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OpenSlotCar Design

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  • #31
    Ah, that certainly could be. One would think the screw still had good contact with the braid, though. Soldering the braid to the wire, or just using the raw wire is a solution, of course, but being able to change braid without soldering or replacing wire is a good thing, if possible.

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    • #32
      Hello. I'm new to 3D printing. Soon I'm trying. For now successful only for rims. Now I'm trying to make a body. The rims are all my projects.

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      • #33
        Hello again! Several photos from me.




        These are my first attempts. I still have printing problems, but I hope to get better results soon.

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        • #34
          Great start!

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          • #35
            Those prints look good. With an FDM printer, there is going to be handwork to make the prints into something nice at the end no matter how much you fiddle with the printer.


            A few tips I could give you, for the car bodies (not the van) try printing with the model pointed straight up. So the front bumper would be pointed towards the ceiling. The details on the rear face and the front face may suffer a bit, but the rest of the car will look like a million bucks. I've experimented a little with breaking the body model up into parts so I can print them in different orientations. If you can just cut off the front 6 mm off of the body and the rear 6mm and print them in "normal" orientation, then print the rest of the body in a vertical orientation, that would be optimal.


            The VW van wouldn't be as good to do this with, because of how large and flat the front and rear end are. That overall geometry lends itself to printing as you have done here.


            I print the bodies for the car I've been working on on their sides. The body has a very flat side, so it sticks to the printer bed well. I end up with 10x the weight of the body as support inside the body, but the final part is pretty good.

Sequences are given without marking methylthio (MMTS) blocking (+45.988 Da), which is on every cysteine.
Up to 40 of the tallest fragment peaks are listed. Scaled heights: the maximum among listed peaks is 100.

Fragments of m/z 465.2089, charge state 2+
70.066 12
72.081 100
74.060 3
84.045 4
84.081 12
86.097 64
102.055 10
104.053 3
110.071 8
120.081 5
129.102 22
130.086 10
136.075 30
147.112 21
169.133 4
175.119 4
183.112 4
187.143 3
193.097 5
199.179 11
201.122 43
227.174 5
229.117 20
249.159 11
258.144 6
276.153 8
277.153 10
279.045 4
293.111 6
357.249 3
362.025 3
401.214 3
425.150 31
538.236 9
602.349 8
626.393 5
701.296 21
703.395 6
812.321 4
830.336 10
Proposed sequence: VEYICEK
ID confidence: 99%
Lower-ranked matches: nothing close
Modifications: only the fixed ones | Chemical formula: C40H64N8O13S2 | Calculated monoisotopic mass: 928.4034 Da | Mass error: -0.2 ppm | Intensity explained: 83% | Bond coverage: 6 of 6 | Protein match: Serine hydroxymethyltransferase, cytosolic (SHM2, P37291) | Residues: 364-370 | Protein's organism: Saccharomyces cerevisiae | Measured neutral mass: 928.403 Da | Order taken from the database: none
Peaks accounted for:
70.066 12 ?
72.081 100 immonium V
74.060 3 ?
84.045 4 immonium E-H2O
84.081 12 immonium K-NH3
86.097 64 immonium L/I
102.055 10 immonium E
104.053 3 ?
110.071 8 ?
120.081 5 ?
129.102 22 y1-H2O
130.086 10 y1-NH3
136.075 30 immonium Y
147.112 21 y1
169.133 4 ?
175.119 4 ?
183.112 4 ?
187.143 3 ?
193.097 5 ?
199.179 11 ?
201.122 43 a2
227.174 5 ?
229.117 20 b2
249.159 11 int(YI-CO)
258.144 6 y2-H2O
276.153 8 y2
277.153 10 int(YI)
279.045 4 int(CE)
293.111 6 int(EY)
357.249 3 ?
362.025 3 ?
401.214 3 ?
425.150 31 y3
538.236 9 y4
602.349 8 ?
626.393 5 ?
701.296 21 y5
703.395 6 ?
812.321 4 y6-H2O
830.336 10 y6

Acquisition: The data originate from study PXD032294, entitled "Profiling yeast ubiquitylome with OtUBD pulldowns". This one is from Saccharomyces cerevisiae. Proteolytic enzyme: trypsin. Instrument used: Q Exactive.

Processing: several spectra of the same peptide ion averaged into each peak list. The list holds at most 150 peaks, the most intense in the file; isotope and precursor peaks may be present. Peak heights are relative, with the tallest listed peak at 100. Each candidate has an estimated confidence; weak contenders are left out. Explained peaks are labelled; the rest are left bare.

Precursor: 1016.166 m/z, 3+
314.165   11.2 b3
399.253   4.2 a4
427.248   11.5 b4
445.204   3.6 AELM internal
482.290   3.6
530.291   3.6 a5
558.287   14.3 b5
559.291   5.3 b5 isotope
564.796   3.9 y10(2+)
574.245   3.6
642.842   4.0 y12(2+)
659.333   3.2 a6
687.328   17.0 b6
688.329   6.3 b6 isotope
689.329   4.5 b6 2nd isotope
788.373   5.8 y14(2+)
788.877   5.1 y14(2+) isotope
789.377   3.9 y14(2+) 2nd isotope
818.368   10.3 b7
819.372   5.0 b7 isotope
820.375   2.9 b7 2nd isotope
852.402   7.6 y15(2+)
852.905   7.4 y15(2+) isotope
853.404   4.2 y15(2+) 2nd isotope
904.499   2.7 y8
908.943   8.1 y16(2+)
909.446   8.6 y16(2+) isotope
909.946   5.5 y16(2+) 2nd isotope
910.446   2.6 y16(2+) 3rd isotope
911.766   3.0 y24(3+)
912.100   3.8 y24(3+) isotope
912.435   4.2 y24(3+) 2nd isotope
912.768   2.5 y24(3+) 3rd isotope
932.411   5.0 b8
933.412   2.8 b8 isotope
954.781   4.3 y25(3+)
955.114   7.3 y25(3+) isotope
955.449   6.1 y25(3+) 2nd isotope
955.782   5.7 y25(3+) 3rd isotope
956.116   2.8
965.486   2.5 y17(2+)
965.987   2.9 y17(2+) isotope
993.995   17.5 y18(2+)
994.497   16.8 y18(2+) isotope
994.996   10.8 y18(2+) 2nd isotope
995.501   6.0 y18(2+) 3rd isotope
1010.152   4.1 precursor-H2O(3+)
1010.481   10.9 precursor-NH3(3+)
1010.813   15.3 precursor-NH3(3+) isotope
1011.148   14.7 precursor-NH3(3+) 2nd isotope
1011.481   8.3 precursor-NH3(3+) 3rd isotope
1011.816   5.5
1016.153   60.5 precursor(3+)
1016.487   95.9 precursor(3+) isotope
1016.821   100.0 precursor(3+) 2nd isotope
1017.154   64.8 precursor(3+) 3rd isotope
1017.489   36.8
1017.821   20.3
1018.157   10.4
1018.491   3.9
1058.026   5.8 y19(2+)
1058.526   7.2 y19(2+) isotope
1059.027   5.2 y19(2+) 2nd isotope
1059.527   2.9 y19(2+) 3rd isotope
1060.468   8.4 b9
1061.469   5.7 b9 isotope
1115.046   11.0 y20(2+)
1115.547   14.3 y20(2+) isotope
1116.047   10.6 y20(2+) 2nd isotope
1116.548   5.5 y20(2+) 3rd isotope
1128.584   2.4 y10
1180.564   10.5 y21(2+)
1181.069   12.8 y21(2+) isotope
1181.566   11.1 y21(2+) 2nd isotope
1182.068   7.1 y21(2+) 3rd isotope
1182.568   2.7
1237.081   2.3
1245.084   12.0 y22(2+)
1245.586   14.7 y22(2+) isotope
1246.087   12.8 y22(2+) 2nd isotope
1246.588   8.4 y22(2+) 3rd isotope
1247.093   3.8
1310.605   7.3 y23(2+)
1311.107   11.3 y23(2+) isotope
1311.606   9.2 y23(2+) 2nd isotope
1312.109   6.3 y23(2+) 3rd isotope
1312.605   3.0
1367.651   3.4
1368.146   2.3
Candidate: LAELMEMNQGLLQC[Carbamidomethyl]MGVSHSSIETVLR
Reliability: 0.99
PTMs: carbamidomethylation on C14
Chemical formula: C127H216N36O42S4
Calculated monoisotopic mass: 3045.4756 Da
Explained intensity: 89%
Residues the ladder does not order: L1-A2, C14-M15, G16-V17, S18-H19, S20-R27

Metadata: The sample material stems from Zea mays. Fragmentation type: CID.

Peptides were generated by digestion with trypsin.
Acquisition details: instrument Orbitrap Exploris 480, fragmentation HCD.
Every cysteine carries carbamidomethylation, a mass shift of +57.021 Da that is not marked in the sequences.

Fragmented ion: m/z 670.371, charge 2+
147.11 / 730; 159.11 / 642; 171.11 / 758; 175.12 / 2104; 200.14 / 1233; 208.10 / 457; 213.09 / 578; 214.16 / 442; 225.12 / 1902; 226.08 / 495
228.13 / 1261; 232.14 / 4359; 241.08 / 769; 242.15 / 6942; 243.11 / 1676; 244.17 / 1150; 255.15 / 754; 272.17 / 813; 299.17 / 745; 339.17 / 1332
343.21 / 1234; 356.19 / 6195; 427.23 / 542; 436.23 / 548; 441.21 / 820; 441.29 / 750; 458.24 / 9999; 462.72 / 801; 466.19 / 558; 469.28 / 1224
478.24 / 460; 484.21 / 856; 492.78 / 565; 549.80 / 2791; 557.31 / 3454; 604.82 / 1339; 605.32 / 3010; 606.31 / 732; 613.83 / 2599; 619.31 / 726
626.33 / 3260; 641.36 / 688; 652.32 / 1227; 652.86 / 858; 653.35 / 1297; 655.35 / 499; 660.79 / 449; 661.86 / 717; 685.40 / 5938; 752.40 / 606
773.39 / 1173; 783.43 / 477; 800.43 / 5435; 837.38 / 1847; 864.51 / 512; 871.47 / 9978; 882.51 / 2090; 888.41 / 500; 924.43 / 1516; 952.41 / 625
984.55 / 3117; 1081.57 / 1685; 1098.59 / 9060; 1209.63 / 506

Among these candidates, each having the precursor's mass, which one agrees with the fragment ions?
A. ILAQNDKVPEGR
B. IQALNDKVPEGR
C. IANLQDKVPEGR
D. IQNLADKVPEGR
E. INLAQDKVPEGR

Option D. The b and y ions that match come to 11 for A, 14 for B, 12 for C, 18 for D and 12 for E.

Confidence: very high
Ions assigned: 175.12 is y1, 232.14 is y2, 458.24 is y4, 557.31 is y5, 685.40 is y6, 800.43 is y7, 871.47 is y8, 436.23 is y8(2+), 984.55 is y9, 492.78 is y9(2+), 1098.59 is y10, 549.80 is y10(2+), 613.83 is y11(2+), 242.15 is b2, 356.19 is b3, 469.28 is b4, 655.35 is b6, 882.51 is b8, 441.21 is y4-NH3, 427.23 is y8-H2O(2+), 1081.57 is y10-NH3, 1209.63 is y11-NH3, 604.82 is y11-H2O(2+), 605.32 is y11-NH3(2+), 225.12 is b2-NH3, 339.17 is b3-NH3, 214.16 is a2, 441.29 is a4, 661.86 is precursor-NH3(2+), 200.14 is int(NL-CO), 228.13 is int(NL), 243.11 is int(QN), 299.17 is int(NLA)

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            • #36


















              kit from OpenSlotCarDesign.
              runs really good, lap times under 10 seconds.
              files for printing will be available for download. body is nice, chassis works good.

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              • #37
                Thanks for posting the write up. It's been a while since I've looked at SCI. The new forum software seems pretty good.
                Did you end up using any of the lead weights or did you decide the car was faster without them?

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                • #38
                  Originally posted by Cdub View Post
                  Thanks for posting the write up. It's been a while since I've looked at SCI. The new forum software seems pretty good.
                  Did you end up using any of the lead weights or did you decide the car was faster without them?
                  i did not use any of the lead weights.
                  if the car is properly designed and built, on my track at least, you will not need any. this is a smooth wood track, things are different on segment plastic track.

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                  • #39
                    I've been working on and off on my 3D Printed "OpenSlotCar" design for a while now. I have two areas that I want to improve before I turn the files loose. One of them is the setscrew wheels (the other is the process for molding the tires).

                    I had a bit of a break through on the wheels that I'm quite happy with.

                    The original wheels were just 3D printed with a "cross drilled" hole for a set screw. I advised threading the hole with a tap to reduce the risk of stripping the plastic out with the setscrew.

                    These wheels worked okay, but could only be tightened and loosened around a dozen times at most before the plastic gave up. It was also difficult to get them tight enough not to slip but not strip them.

                    The solution I came up with is very simple, and I believe would be useful for many other 3D printed couplings. Essentially, I took the wheel model and added a pocket that was sized to press fit a piece of 6mm OD brass tubing. I pressed the tubing in, then cross drilled it with a drill and tapped the combined plastic/brass hole.

                    This hoop of brass gives the screw a sliver of metal to grab onto and yields a much stronger joint than just the plastic threads.


                    Step 1: cut the tubing to length.


                    Step 2: Hammer the piece of tubing into place

                    Step 3: Put the wheel in a vice

                    Step 4: Drill out the hole

                    Step 5: Tap the threads. I'm using M3 setscrews, so an M3x0.5 tap.

                    Step 6: Wheels fitted to a scrap of 2mm OD shaft.

                    This system provides a connection that can be really tightened down hard with a hex driver and grips the axle hard enough that it is very difficult to twist or pull the wheel straight off with your hands.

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